A record number of people were locked up for federal immigration offenses in the U.S. last year, with a daily average of more than 42,000 in ICE custody. A new book by a local law professor explains how so many migrants ended up in detention and makes the case for why it doesn’t have to be this way.
“I wanted to let people know the scale of immigration imprisonment these days in the United States,” said César Cuauhtémoc García Hernández, associate professor of law at the University of Denver Sturm College of Law and author of “Migrating to Prison: America’s Obsession With Locking Up Immigrants,” released Dec. 3 by The New Press.
The book aims to “push back on the sense of inevitability” surrounding immigration prisons, García Hernández said. To do that, he devotes the first part of “Migrating to Prison” to the history of immigration law and chronicling the rise, fall and re-emergence of detention policies in the U.S.
In the late 19th century, a legal doctrine called the “entry fiction” was adopted to allow a person to physically set foot on U.S. soil without being legally present in the country, García Hernández said. Passengers could disembark from ships arriving in the U.S., but they would be confined to on-shore facilities like Ellis Island until they were approved for entry or turned away. Starting with the 1896 decision in Wong Wing v. United States, the Supreme Court established that non-citizens can be deprived of their liberty while immigration officials decide whether they may stay in the country.
However, while the courts and Congress had paved the way for immigrant detention by the end of the 1800s, it wasn’t a policy priority for much of the mid-20th century. Under Eisenhower, the Immigration and Naturalization Service “all but abandoned its detention policy” in 1954, according to García Hernández, signaling a shift toward “humane administration of the immigration laws,” in the words of the attorney general at the time. García Hernández thinks this decision to change course from a decades-old policy offers lessons for the present.
“What we need to imagine how to move forward is, in large part, the courage to revisit the past,” he said, adding that the Eisenhower administration’s decision came not long after World War II and at the dawn of the Cold War — a period plagued by national security concerns.
“That lesson is an important one to me, because it suggests fear is often more powerful psychologically than pragmatically,” he said. “So, when we can overcome the psychological obstacle that fear poses, we can do all kinds of imaginative things.”
The book goes on to detail how, starting in the late 1970s, financial and political incentives led to the resurgence of immigration imprisonment, rising in lockstep with the growth of the private prison industry and “tough-on-crime” policies.
“Migrating to Prison” features the stories of immigrants who have been detained in the U.S. in the past decade. Many ended up confined simply for entering the country without the right papers, while others had more complicated criminal histories that led to imprisonment.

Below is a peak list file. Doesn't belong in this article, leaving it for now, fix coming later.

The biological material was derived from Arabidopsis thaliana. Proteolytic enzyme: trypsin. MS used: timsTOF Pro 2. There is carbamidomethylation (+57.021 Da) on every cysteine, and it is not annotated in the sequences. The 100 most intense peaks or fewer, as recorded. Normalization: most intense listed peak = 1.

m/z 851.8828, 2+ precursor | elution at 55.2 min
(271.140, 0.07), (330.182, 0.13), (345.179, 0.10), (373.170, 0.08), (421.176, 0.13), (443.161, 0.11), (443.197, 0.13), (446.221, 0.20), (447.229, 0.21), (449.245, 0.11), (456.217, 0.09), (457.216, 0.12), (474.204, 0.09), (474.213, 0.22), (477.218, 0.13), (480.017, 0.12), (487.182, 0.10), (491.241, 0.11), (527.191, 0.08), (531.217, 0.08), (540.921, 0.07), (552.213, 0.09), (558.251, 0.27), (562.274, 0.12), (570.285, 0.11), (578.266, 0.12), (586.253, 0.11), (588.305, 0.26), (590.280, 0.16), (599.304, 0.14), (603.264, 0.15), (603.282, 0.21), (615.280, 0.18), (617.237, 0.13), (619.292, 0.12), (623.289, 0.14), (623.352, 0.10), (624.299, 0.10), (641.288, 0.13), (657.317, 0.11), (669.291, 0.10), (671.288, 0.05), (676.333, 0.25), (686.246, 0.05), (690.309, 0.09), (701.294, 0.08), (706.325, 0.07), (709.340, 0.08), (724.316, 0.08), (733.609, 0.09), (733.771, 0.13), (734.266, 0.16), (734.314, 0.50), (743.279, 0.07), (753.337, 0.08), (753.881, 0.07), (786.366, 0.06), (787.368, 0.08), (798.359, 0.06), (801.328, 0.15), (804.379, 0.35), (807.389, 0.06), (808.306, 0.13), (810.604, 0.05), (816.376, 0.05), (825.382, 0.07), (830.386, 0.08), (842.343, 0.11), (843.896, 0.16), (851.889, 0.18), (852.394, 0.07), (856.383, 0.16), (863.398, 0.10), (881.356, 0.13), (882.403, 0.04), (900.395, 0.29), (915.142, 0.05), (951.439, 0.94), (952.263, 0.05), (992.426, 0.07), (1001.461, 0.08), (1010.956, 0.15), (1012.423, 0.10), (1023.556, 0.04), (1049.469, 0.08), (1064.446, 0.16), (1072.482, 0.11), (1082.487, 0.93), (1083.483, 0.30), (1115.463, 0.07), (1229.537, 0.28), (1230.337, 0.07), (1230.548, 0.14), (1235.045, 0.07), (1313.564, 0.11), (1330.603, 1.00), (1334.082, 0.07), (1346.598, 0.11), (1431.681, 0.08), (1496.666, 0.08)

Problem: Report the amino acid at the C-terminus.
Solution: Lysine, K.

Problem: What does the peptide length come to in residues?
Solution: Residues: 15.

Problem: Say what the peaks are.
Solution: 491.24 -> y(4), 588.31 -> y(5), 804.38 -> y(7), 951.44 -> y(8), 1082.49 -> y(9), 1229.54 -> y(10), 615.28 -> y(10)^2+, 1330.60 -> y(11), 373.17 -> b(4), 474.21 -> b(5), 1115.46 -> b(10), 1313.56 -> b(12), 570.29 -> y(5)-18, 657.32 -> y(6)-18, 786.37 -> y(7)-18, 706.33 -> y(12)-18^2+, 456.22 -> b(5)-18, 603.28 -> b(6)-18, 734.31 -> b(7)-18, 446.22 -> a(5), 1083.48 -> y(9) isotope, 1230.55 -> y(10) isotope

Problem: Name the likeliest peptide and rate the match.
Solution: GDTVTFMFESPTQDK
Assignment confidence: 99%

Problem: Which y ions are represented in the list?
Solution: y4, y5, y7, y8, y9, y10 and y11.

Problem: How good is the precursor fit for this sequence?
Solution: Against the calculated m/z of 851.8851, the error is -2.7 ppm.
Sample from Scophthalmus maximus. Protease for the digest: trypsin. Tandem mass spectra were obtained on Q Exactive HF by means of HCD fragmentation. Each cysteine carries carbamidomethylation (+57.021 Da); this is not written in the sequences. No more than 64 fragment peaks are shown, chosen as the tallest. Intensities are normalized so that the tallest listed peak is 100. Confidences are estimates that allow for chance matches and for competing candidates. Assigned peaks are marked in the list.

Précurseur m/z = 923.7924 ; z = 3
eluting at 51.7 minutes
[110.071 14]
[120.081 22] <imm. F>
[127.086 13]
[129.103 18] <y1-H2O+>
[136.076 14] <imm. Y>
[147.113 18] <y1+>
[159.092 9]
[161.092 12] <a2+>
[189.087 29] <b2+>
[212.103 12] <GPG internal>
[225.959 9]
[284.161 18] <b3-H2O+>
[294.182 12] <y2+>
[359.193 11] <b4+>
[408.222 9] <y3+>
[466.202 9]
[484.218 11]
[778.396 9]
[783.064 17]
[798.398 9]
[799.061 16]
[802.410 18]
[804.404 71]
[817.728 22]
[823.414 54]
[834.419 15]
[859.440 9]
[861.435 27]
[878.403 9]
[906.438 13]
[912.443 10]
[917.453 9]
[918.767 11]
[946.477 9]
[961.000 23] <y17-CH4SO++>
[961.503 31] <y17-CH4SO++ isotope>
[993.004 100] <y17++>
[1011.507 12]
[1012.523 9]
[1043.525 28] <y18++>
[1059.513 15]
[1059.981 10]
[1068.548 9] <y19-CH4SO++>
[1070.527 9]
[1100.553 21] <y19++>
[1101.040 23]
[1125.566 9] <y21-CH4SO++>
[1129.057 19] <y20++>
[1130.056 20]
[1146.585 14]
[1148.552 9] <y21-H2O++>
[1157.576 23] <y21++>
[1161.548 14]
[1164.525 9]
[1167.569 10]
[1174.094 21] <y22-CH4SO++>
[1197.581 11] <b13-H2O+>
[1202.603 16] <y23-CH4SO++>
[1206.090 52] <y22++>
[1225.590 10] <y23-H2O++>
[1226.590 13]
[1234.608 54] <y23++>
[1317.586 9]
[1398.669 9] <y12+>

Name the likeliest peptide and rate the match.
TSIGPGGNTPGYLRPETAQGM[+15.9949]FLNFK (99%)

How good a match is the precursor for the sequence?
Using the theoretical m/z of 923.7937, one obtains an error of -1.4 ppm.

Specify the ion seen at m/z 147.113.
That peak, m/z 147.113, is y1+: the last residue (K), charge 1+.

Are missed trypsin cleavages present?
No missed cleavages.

But while the media, academics and advocates distinguish between immigration detention and criminal incarceration, García Hernández argues this distinction is “a farce on the ground.”
“Not only are [both groups of] people being held behind barbed wire, but in many instances, they’re actually being held in the very same facilities,” he said, adding sometimes “detainees” and “prisoners” are confined within the same building, with only their uniform colors distinguishing them.
“Formally, one group is there being punished, and another group is there just while we figure out whether they belong in the U.S.,” he said. “You can use whatever word … you choose. At the end of the day, it feels like punishment and it looks like punishment. And that’s true no matter what the law says.”
Detainees do not have the right to government-appointed counsel in immigration courts, and confinement means they can’t work to pay for an attorney. Many of the detention centers are in remote, rural areas, García Hernández said, making them hard to reach from big legal markets with lots of pro bono immigration lawyers.
“In places like Eloy and Florence, Arizona, you’re talking about a fairly lengthy drive from Phoenix or Tucson through the middle of the desert. And that’s not particularly pleasant for most people,” he said. Attorneys who do decide to take on these clients can expect multiple rounds of security and long waits at detention centers, said García Hernández, who has represented immigrants confined to these facilities.
“It is a substantial obstacle just convincing lawyers that this kind of work is worth their time,” he said.
Despite the challenges, immigration prisons “provide fertile ground for creative advocacy,” said García Hernández, offering an “intellectually exciting” opportunity for attorneys willing to represent detainees. Lawyers who visit the facilities can also help educate the public about the conditions inside, he said.
“I think attorneys have an absolutely crucial role in softening some of the harshest edges of detention,” Garcia Hernandez said.
But ultimately, he said, whether to expand or get rid of immigration imprisonment is a question of politics, not legal doctrine.
“I think the reason that we have the immigration prison system today is because of the direction in which the politics of migration turned starting in the late 1970s,” García Hernández said. “And so, to undo that, I don’t think you can do a political turn through a legal maneuver… I think you only engage politics with politics.”
— Jessica Folker